The majority of the photographs were originally housed in a photograph album entitled "Portraits of Members," also included in the collection, but have been rehoused for preservation purposes. Ninety-one of the photos are photographic postcards and the others are either mounted photographs or snapshots. The predominant style is the formal studio portrait, standing or seated. There are also some informal snapshots that may or may not have been taken by Blake. Some portraits were taken outdoors in front of a backdrop with props such as rugs, chairs and plants to recreate a studio setting. Others were taken on the street; the location of photograph #28 has been identified as just outside of Blake's studio. Some have what appear to be shopping lists and other notations written on the backs, and a few have names, ages, and street addresses, presumably of the sitter or their household.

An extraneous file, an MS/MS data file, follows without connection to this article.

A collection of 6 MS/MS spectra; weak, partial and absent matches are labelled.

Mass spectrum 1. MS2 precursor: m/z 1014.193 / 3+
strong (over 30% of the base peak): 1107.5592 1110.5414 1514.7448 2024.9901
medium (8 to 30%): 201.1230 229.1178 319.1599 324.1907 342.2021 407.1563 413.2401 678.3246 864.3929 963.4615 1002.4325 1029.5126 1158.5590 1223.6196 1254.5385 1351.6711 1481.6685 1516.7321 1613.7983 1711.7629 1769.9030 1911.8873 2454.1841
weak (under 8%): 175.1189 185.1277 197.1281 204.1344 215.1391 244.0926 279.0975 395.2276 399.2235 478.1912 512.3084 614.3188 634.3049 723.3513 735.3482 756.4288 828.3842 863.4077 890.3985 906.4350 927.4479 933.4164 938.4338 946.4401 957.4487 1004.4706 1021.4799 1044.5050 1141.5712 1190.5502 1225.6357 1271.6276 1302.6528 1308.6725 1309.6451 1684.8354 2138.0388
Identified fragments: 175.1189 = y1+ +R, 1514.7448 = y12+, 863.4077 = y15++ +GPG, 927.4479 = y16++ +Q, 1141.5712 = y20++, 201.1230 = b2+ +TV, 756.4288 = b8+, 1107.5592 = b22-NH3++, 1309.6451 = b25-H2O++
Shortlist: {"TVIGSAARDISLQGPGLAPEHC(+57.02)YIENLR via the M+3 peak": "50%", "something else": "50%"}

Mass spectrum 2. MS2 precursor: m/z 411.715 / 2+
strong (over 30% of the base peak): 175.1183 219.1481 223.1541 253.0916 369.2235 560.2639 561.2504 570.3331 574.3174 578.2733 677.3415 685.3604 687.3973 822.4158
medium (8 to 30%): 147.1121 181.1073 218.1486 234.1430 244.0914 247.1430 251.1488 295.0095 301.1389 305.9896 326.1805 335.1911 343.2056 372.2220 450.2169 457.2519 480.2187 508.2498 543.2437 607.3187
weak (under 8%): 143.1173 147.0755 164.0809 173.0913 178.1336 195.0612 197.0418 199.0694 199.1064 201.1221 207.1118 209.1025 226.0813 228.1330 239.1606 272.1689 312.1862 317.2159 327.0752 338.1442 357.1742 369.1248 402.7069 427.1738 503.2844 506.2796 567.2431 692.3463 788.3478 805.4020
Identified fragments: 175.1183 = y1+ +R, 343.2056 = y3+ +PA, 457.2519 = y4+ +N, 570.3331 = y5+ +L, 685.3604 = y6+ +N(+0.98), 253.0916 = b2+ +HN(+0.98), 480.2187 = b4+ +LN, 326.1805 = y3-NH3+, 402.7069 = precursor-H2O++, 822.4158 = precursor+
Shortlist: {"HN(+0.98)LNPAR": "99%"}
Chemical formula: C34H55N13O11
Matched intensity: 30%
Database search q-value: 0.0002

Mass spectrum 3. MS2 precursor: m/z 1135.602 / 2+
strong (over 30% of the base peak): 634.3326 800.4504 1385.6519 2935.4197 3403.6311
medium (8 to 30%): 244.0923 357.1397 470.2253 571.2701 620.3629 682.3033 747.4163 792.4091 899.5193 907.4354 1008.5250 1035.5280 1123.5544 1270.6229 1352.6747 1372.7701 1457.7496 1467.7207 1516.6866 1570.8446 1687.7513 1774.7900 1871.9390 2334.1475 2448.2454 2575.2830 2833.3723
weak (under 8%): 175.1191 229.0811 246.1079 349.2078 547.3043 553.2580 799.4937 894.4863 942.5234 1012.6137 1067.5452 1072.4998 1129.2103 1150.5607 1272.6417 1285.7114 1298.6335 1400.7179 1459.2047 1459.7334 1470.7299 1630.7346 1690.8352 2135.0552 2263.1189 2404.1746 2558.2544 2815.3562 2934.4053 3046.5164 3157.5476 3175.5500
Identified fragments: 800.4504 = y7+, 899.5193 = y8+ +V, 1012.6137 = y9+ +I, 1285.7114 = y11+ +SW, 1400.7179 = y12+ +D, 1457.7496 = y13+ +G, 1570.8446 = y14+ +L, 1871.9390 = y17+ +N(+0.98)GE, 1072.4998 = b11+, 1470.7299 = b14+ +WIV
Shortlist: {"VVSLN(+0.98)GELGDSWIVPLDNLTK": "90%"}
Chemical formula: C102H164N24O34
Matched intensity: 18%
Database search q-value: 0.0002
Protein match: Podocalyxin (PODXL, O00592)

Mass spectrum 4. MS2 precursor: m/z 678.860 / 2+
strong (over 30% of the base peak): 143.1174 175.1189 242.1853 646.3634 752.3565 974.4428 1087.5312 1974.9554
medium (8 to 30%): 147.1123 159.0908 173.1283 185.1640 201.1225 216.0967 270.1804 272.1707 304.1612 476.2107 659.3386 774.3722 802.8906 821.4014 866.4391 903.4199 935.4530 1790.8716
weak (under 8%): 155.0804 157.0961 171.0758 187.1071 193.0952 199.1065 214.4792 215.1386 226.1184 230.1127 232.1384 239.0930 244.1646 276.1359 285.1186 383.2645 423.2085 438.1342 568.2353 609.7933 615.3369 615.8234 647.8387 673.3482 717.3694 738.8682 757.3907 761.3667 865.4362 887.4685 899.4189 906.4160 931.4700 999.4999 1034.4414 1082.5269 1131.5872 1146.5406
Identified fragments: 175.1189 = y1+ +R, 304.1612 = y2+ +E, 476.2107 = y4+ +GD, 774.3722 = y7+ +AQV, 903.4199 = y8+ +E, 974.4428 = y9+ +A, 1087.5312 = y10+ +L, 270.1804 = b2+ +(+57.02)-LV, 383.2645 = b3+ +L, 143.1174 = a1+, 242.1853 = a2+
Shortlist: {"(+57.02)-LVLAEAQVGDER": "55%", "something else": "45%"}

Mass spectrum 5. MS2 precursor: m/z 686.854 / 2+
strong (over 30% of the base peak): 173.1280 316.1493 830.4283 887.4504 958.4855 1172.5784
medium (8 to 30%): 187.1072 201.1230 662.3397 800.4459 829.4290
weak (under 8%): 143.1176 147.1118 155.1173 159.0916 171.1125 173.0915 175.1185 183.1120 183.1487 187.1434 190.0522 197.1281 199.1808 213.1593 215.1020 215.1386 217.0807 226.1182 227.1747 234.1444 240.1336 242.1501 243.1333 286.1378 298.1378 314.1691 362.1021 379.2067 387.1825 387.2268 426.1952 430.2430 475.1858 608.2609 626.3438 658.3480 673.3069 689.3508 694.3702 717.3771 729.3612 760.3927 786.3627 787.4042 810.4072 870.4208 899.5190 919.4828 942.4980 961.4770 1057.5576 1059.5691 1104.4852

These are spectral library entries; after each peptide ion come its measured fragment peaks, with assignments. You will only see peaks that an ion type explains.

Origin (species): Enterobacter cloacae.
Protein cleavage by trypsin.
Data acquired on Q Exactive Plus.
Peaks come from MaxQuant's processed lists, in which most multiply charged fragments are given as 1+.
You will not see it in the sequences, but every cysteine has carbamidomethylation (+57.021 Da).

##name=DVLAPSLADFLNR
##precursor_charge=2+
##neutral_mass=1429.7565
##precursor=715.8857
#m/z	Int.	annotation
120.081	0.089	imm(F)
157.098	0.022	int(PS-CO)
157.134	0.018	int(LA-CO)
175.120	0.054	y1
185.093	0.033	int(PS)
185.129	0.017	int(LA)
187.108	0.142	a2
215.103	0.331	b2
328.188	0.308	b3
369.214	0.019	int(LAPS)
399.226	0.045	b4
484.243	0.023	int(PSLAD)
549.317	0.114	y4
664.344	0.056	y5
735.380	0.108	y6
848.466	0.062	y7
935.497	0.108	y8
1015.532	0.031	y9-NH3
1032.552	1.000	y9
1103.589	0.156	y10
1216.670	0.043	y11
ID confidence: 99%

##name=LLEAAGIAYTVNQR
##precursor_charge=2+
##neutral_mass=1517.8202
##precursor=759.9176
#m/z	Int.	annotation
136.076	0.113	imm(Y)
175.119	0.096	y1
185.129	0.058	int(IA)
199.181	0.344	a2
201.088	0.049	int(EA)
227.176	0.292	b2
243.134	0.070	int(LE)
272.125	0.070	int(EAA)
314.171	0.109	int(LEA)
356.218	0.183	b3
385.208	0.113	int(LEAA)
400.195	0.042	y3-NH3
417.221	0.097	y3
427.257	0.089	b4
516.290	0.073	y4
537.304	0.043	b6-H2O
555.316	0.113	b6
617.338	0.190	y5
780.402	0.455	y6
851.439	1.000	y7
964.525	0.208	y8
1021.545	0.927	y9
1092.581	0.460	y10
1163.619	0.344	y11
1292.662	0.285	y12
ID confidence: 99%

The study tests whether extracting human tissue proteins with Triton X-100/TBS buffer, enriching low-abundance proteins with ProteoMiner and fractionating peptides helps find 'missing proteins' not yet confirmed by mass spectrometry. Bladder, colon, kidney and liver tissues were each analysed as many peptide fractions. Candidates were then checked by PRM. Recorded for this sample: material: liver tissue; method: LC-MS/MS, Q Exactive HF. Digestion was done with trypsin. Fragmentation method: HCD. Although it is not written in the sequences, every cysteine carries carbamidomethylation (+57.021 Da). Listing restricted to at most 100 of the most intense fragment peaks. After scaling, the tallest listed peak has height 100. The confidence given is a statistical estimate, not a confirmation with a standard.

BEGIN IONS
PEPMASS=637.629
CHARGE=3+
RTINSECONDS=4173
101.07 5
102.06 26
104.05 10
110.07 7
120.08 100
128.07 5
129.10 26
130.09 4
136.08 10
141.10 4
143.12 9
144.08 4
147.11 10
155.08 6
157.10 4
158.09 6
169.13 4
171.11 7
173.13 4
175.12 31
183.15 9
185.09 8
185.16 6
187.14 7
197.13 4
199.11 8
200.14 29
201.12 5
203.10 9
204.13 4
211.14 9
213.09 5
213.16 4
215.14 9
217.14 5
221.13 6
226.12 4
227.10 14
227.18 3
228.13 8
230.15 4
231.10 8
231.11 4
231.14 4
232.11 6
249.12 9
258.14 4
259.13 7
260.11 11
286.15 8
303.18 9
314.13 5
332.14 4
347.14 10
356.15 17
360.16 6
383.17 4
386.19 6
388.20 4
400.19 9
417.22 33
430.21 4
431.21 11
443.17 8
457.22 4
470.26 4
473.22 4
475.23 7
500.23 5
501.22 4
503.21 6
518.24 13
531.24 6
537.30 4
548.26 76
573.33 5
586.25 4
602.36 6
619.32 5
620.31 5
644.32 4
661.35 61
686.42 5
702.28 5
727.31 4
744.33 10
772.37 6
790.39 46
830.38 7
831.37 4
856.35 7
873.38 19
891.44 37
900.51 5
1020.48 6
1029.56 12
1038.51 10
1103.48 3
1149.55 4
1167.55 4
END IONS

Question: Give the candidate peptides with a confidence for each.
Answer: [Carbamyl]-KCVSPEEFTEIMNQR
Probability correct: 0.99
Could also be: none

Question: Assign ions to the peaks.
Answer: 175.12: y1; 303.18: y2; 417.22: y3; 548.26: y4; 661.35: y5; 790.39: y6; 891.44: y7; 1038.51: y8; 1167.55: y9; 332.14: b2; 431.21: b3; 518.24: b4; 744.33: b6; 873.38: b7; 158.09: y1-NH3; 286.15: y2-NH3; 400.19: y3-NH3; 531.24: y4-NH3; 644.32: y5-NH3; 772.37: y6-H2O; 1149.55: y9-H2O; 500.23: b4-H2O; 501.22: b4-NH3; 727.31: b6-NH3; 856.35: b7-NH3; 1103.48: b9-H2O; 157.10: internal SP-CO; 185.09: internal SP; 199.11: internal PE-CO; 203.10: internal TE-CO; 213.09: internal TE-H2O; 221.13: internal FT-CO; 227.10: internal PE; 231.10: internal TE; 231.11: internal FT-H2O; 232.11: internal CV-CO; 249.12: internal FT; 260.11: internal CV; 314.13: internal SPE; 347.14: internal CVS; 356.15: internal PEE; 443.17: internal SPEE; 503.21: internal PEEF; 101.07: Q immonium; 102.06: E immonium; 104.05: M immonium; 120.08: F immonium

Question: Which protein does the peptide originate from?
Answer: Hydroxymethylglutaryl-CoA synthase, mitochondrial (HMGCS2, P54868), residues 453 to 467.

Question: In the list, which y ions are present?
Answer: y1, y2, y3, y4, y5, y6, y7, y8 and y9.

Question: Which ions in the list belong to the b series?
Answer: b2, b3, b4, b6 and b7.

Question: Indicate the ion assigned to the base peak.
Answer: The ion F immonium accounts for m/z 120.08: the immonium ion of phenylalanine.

Through existing captions and public input, thirty-six individuals in the photographs have been identified, including the photographer, Michael Francis Blake, who appears in one portrait.

Each original print has been assigned a unique institutional identifier. All but one have been digitized and are available online through the Duke Digital Collections website.

Collection
The Nation of Islam (NOI) is a religious and political Black nationalist organization that was founded in Detroit in July 1930 by Wallace D. Fard (Farad Muhammad). Collection inclues sermons, training materials, Muslim-American newspapers, and a photograph of Fruit of Islam members.